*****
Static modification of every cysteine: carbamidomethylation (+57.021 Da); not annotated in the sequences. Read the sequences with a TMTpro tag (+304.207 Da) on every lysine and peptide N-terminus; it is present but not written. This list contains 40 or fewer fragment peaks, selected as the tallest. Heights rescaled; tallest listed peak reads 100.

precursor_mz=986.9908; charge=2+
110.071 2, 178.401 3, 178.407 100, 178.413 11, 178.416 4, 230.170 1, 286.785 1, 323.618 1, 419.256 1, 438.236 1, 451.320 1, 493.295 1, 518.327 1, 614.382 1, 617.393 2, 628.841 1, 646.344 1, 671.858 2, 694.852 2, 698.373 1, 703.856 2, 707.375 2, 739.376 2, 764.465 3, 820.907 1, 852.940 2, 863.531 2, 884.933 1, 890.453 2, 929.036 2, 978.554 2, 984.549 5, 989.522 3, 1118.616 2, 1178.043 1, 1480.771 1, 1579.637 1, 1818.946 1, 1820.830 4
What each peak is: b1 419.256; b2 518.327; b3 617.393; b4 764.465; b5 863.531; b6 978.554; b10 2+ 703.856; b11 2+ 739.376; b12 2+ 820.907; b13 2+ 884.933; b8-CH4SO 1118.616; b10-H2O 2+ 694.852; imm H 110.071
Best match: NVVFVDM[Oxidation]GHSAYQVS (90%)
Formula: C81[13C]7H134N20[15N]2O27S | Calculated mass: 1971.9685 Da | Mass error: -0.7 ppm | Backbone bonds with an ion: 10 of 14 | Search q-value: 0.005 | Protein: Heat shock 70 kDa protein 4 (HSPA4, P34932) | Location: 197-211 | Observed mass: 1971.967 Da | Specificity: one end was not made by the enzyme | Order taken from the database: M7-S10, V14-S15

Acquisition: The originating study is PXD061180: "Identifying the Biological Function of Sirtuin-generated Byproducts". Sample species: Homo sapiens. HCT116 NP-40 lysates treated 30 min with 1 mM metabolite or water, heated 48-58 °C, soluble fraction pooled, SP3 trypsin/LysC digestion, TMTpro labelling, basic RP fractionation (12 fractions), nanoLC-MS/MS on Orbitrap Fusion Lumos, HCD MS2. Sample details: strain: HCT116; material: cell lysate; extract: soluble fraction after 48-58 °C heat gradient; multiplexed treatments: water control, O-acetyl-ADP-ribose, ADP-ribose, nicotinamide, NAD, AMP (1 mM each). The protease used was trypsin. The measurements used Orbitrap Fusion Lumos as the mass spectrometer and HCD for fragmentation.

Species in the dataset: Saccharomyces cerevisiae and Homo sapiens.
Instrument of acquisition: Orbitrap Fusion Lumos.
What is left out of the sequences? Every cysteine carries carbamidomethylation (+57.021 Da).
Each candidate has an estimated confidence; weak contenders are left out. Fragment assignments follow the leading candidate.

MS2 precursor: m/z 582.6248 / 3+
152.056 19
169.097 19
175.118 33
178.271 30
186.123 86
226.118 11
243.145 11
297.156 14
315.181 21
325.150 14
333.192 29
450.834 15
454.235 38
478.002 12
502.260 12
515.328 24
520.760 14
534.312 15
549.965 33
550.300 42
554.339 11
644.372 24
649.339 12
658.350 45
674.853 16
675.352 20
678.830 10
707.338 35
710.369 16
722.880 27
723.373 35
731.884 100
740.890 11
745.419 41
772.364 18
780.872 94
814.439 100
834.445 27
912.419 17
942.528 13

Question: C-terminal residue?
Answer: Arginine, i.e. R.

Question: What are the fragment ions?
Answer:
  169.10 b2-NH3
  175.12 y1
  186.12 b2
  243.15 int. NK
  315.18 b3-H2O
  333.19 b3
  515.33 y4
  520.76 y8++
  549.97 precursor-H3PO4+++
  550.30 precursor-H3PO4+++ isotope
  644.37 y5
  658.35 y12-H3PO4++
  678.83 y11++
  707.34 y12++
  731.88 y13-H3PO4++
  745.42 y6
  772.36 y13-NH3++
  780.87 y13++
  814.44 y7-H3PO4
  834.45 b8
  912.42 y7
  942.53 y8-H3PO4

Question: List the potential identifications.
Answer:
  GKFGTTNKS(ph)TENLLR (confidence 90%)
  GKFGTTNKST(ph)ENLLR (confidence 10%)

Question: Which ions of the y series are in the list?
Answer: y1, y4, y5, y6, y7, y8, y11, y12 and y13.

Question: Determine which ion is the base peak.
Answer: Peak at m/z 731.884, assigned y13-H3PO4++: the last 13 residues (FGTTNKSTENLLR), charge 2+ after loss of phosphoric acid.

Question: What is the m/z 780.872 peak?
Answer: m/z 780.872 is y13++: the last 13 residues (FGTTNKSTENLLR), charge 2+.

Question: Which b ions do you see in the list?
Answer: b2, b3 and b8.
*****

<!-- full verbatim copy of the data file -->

Static modification of every cysteine: carbamidomethylation (+57.021 Da); not annotated in the sequences. Read the sequences with a TMTpro tag (+304.207 Da) on every lysine and peptide N-terminus; it is present but not written. This list contains 40 or fewer fragment peaks, selected as the tallest. Heights rescaled; tallest listed peak reads 100.

precursor_mz=986.9908; charge=2+
110.071 2, 178.401 3, 178.407 100, 178.413 11, 178.416 4, 230.170 1, 286.785 1, 323.618 1, 419.256 1, 438.236 1, 451.320 1, 493.295 1, 518.327 1, 614.382 1, 617.393 2, 628.841 1, 646.344 1, 671.858 2, 694.852 2, 698.373 1, 703.856 2, 707.375 2, 739.376 2, 764.465 3, 820.907 1, 852.940 2, 863.531 2, 884.933 1, 890.453 2, 929.036 2, 978.554 2, 984.549 5, 989.522 3, 1118.616 2, 1178.043 1, 1480.771 1, 1579.637 1, 1818.946 1, 1820.830 4
What each peak is: b1 419.256; b2 518.327; b3 617.393; b4 764.465; b5 863.531; b6 978.554; b10 2+ 703.856; b11 2+ 739.376; b12 2+ 820.907; b13 2+ 884.933; b8-CH4SO 1118.616; b10-H2O 2+ 694.852; imm H 110.071
Best match: NVVFVDM[Oxidation]GHSAYQVS (90%)
Formula: C81[13C]7H134N20[15N]2O27S | Calculated mass: 1971.9685 Da | Mass error: -0.7 ppm | Backbone bonds with an ion: 10 of 14 | Search q-value: 0.005 | Protein: Heat shock 70 kDa protein 4 (HSPA4, P34932) | Location: 197-211 | Observed mass: 1971.967 Da | Specificity: one end was not made by the enzyme | Order taken from the database: M7-S10, V14-S15

Acquisition: The originating study is PXD061180: "Identifying the Biological Function of Sirtuin-generated Byproducts". Sample species: Homo sapiens. HCT116 NP-40 lysates treated 30 min with 1 mM metabolite or water, heated 48-58 °C, soluble fraction pooled, SP3 trypsin/LysC digestion, TMTpro labelling, basic RP fractionation (12 fractions), nanoLC-MS/MS on Orbitrap Fusion Lumos, HCD MS2. Sample details: strain: HCT116; material: cell lysate; extract: soluble fraction after 48-58 °C heat gradient; multiplexed treatments: water control, O-acetyl-ADP-ribose, ADP-ribose, nicotinamide, NAD, AMP (1 mM each). The protease used was trypsin. The measurements used Orbitrap Fusion Lumos as the mass spectrometer and HCD for fragmentation.

Species in the dataset: Saccharomyces cerevisiae and Homo sapiens.
Instrument of acquisition: Orbitrap Fusion Lumos.
What is left out of the sequences? Every cysteine carries carbamidomethylation (+57.021 Da).
Each candidate has an estimated confidence; weak contenders are left out. Fragment assignments follow the leading candidate.

MS2 precursor: m/z 582.6248 / 3+
152.056 19
169.097 19
175.118 33
178.271 30
186.123 86
226.118 11
243.145 11
297.156 14
315.181 21
325.150 14
333.192 29
450.834 15
454.235 38
478.002 12
502.260 12
515.328 24
520.760 14
534.312 15
549.965 33
550.300 42
554.339 11
644.372 24
649.339 12
658.350 45
674.853 16
675.352 20
678.830 10
707.338 35
710.369 16
722.880 27
723.373 35
731.884 100
740.890 11
745.419 41
772.364 18
780.872 94
814.439 100
834.445 27
912.419 17
942.528 13

Question: C-terminal residue?
Answer: Arginine, i.e. R.

Question: What are the fragment ions?
Answer:
  169.10 b2-NH3
  175.12 y1
  186.12 b2
  243.15 int. NK
  315.18 b3-H2O
  333.19 b3
  515.33 y4
  520.76 y8++
  549.97 precursor-H3PO4+++
  550.30 precursor-H3PO4+++ isotope
  644.37 y5
  658.35 y12-H3PO4++
  678.83 y11++
  707.34 y12++
  731.88 y13-H3PO4++
  745.42 y6
  772.36 y13-NH3++
  780.87 y13++
  814.44 y7-H3PO4
  834.45 b8
  912.42 y7
  942.53 y8-H3PO4

Question: List the potential identifications.
Answer:
  GKFGTTNKS(ph)TENLLR (confidence 90%)
  GKFGTTNKST(ph)ENLLR (confidence 10%)

Question: Which ions of the y series are in the list?
Answer: y1, y4, y5, y6, y7, y8, y11, y12 and y13.

Question: Determine which ion is the base peak.
Answer: Peak at m/z 731.884, assigned y13-H3PO4++: the last 13 residues (FGTTNKSTENLLR), charge 2+ after loss of phosphoric acid.

Question: What is the m/z 780.872 peak?
Answer: m/z 780.872 is y13++: the last 13 residues (FGTTNKSTENLLR), charge 2+.

Question: Which b ions do you see in the list?
Answer: b2, b3 and b8.